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Nobody Gets A Free Ride (Without A Pass)

, , , , , , | Working | November 8, 2021

Years ago, I worked for my country’s state-run transport company, which was formed as a result of a merger between three other companies — two bus and one rail.

One of the perks of employment in the company was free public transport. Employees could travel for free on trains by showing our staff ID to the conductor, or on buses by tapping our pass on the ticket machine, which would then issue a free ticket.

One of my colleagues told me that years before I started working for the company, there was an “incident” on one of the buses involving the newly-appointed chief executive. He boarded a bus and walked straight past the driver toward the seating, and then the driver called him back and asked him if he could see his ticket.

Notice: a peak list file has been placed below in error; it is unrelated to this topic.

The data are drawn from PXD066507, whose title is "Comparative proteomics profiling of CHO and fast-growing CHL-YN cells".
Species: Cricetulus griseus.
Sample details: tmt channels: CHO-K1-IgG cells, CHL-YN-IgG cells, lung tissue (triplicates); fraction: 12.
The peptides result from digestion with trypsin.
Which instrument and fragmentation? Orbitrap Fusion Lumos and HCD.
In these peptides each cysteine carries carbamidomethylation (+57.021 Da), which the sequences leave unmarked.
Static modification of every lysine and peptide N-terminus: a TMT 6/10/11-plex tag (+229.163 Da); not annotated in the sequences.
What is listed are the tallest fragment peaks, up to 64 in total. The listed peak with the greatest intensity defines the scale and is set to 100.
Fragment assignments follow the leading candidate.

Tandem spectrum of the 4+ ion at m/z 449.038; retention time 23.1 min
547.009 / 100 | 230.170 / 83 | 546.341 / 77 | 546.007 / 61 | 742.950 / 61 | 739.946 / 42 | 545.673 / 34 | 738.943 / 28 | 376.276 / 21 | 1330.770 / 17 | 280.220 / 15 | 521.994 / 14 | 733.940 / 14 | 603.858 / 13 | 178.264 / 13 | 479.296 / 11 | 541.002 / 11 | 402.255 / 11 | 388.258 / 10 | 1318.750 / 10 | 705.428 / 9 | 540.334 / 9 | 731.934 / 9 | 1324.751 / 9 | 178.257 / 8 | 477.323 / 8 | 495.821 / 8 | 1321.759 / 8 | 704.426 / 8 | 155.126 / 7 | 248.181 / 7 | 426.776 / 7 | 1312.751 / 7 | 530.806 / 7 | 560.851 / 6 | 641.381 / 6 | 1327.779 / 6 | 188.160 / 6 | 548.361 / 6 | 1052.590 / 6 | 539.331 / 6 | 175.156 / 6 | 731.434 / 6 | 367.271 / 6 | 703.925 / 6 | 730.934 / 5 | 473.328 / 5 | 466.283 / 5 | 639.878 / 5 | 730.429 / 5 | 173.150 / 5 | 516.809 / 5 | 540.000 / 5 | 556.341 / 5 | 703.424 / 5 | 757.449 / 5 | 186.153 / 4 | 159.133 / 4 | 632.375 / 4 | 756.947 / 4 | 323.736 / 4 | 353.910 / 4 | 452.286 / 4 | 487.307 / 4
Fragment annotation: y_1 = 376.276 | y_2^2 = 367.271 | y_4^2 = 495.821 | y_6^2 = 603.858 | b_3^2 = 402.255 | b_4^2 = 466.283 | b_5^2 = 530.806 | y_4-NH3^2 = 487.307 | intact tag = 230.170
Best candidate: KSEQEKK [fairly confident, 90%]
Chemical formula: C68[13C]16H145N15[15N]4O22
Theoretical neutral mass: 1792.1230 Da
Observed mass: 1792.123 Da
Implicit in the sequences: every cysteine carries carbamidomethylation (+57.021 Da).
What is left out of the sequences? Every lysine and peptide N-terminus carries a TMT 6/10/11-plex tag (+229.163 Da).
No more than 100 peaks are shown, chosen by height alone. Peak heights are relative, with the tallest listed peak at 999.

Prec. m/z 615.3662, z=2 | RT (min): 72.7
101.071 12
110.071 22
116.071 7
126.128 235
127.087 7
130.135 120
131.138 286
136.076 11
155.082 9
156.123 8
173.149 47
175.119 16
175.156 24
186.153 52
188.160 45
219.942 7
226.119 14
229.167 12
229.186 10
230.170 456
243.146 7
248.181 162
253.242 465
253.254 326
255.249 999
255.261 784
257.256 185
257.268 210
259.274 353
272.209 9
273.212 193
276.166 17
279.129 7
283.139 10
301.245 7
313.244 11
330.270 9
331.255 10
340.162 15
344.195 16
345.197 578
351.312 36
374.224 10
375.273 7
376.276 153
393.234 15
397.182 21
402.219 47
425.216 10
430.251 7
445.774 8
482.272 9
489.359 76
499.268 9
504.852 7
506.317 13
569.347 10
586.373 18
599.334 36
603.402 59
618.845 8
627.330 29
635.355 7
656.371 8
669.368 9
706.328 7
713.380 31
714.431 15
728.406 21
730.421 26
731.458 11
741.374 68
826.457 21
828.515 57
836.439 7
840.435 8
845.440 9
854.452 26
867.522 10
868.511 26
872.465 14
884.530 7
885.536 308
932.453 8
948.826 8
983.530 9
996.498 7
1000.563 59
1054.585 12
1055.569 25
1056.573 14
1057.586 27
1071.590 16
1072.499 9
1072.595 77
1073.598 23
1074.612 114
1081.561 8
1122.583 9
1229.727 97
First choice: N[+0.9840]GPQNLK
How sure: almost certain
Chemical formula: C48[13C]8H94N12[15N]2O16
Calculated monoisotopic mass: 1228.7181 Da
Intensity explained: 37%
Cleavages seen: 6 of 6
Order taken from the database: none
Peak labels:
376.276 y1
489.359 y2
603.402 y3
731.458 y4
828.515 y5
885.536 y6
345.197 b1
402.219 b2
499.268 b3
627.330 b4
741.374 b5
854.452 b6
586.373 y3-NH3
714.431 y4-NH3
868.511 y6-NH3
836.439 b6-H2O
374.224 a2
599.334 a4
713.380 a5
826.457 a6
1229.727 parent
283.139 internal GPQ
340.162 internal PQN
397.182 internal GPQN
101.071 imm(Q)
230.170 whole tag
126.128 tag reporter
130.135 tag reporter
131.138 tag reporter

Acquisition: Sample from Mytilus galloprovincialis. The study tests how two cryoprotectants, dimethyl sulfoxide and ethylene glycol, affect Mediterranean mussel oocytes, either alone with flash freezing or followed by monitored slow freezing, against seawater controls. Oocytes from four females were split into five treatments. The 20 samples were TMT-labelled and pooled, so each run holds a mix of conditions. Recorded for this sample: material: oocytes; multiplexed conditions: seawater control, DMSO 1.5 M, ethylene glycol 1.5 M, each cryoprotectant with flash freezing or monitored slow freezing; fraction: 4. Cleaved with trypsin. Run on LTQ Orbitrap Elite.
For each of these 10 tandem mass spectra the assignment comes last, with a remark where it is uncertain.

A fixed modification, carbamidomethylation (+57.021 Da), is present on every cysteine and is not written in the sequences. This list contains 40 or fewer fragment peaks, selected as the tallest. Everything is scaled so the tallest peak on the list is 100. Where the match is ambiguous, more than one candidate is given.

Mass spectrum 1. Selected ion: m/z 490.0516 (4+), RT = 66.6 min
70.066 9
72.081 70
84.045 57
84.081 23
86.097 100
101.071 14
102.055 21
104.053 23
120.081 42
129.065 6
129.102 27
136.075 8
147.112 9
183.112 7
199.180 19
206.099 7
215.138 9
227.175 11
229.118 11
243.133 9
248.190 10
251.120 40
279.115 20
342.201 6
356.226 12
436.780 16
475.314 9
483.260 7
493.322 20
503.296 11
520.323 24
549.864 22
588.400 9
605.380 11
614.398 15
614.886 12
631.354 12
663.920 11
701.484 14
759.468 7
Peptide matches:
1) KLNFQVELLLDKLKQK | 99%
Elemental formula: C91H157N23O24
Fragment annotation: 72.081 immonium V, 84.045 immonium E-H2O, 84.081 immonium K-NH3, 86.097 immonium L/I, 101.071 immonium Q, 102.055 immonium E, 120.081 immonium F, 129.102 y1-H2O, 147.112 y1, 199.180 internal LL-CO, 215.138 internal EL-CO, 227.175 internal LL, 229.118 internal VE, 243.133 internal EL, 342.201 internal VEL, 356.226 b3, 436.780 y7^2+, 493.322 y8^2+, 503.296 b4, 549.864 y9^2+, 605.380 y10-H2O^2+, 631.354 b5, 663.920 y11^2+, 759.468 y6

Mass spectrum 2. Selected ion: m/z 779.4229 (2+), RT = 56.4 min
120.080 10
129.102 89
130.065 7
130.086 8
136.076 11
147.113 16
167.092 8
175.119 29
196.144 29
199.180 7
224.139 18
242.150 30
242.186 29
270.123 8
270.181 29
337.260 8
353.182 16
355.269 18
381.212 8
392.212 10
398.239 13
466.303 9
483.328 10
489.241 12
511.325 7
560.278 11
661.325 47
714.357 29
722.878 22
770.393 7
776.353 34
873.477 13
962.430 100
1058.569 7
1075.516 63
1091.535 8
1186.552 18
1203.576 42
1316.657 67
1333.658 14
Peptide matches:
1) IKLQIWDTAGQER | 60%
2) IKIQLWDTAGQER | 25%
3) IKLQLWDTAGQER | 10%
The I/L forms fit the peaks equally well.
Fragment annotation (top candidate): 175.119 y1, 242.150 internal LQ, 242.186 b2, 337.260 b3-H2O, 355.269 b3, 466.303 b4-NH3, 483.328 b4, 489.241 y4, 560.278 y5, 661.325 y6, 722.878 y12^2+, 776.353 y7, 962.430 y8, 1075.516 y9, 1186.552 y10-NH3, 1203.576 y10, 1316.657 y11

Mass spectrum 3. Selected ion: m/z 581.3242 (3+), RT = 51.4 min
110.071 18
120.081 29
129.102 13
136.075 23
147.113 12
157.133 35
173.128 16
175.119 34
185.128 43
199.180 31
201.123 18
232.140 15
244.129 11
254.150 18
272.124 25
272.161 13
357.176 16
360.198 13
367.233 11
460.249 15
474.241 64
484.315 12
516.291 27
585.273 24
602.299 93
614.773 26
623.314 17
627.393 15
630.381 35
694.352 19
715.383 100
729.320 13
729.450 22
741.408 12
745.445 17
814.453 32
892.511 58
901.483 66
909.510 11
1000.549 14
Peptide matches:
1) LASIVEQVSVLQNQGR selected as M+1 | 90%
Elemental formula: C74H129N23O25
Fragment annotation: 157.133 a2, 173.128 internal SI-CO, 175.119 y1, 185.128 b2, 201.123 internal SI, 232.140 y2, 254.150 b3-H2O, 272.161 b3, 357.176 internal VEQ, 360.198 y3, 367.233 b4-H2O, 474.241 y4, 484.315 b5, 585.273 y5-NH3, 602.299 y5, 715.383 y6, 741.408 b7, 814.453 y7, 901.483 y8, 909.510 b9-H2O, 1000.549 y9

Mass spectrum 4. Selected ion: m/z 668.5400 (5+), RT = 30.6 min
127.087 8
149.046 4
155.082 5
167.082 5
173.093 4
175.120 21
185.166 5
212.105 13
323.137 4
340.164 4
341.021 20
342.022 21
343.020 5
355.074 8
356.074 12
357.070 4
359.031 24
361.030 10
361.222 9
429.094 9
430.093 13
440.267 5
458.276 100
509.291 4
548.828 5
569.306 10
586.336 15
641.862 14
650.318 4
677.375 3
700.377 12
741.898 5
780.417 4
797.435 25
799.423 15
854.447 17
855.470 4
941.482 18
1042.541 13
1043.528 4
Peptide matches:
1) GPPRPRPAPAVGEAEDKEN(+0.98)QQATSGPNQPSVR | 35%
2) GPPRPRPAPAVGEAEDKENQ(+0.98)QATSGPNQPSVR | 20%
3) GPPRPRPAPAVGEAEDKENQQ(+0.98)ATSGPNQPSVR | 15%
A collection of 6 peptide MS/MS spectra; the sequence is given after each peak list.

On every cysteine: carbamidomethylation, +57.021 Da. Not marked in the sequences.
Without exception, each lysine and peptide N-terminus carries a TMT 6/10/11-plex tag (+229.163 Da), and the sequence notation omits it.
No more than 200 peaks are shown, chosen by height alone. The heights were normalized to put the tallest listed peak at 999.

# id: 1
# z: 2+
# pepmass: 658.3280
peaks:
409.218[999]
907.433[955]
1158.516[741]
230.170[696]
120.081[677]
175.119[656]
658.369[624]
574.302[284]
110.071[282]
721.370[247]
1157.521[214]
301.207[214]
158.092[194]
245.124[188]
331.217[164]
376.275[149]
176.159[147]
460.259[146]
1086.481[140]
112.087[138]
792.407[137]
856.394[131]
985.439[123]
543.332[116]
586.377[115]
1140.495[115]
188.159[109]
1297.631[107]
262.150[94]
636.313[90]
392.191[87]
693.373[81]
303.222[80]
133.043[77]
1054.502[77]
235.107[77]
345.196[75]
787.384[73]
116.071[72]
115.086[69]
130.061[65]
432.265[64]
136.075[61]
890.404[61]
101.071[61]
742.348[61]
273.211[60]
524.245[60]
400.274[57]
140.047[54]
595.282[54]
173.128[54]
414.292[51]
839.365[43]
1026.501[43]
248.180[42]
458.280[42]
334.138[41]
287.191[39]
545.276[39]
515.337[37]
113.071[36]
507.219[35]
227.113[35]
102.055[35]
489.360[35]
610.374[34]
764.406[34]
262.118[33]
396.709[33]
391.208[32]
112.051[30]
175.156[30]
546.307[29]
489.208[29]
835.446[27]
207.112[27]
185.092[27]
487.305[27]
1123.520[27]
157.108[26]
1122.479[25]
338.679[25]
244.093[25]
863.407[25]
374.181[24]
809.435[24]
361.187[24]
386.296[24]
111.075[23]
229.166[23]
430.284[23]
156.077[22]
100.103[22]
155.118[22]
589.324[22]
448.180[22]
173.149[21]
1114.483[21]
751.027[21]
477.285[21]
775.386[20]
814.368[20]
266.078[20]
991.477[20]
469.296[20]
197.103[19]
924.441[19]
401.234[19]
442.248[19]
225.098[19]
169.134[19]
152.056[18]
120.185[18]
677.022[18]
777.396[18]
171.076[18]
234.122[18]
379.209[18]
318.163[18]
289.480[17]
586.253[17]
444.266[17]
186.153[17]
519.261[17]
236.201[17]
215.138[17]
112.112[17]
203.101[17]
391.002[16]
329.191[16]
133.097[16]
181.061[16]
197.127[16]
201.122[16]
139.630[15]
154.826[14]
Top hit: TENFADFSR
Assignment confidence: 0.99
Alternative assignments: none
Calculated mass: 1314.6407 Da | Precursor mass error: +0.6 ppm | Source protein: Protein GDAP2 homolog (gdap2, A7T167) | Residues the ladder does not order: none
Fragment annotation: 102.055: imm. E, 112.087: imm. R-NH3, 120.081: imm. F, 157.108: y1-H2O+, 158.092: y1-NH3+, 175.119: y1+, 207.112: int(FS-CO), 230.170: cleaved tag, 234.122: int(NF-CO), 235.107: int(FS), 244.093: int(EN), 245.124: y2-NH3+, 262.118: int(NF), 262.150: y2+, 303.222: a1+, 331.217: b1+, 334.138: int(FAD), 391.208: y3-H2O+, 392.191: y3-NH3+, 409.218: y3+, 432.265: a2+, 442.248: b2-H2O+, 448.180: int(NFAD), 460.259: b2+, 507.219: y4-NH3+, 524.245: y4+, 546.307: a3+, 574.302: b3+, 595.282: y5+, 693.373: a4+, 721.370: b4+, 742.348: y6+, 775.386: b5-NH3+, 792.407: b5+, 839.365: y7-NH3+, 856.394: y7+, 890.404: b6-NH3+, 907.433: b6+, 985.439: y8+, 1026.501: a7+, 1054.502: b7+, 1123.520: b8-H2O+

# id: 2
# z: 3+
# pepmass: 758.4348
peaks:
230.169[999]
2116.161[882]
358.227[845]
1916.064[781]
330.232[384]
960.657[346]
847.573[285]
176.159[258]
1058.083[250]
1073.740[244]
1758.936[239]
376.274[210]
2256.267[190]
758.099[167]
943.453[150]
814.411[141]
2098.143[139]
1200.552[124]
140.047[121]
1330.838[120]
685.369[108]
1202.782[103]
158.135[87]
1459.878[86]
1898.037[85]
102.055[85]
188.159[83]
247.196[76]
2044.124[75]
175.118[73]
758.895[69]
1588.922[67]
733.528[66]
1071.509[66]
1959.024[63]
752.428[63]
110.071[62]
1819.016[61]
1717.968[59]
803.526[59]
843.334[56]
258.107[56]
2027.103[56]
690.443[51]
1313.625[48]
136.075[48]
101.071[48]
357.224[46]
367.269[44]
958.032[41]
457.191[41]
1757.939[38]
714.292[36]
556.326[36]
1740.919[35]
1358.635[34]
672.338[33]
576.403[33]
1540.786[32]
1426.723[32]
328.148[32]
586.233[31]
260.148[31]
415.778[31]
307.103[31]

The chief executive rather arrogantly declared that he didn’t need a ticket, as he was the chief executive and therefore travelled for free. The driver, who apparently had never met the chief executive, politely apologised for the inconvenience and again insisted that the chief executive would need to tap his staff pass to get a free ticket.

The chief executive refused again and accused the driver of insubordination, threatening to report him to his depot manager or the head of bus operations. The driver, unfazed by the threat, politely explained that the chief executive would either need to show his staff pass, pay for a ticket, or get off the bus. Making threats about “having the bus driver’s job,” the chief executive very reluctantly showed his pass and got his free ticket.

He actually did speak to the depot manager and head of bus operations, both of whom sided with the driver. The chief executive was politely told: one, the driver would have been disciplined for not checking the staff pass; and two, managers and directors were not exempt from showing their passes, no matter how high up in the company they were. The chief executive ended up being brought down a notch or two.

When I heard this story, I thought it was great that managers would back up their employees like that!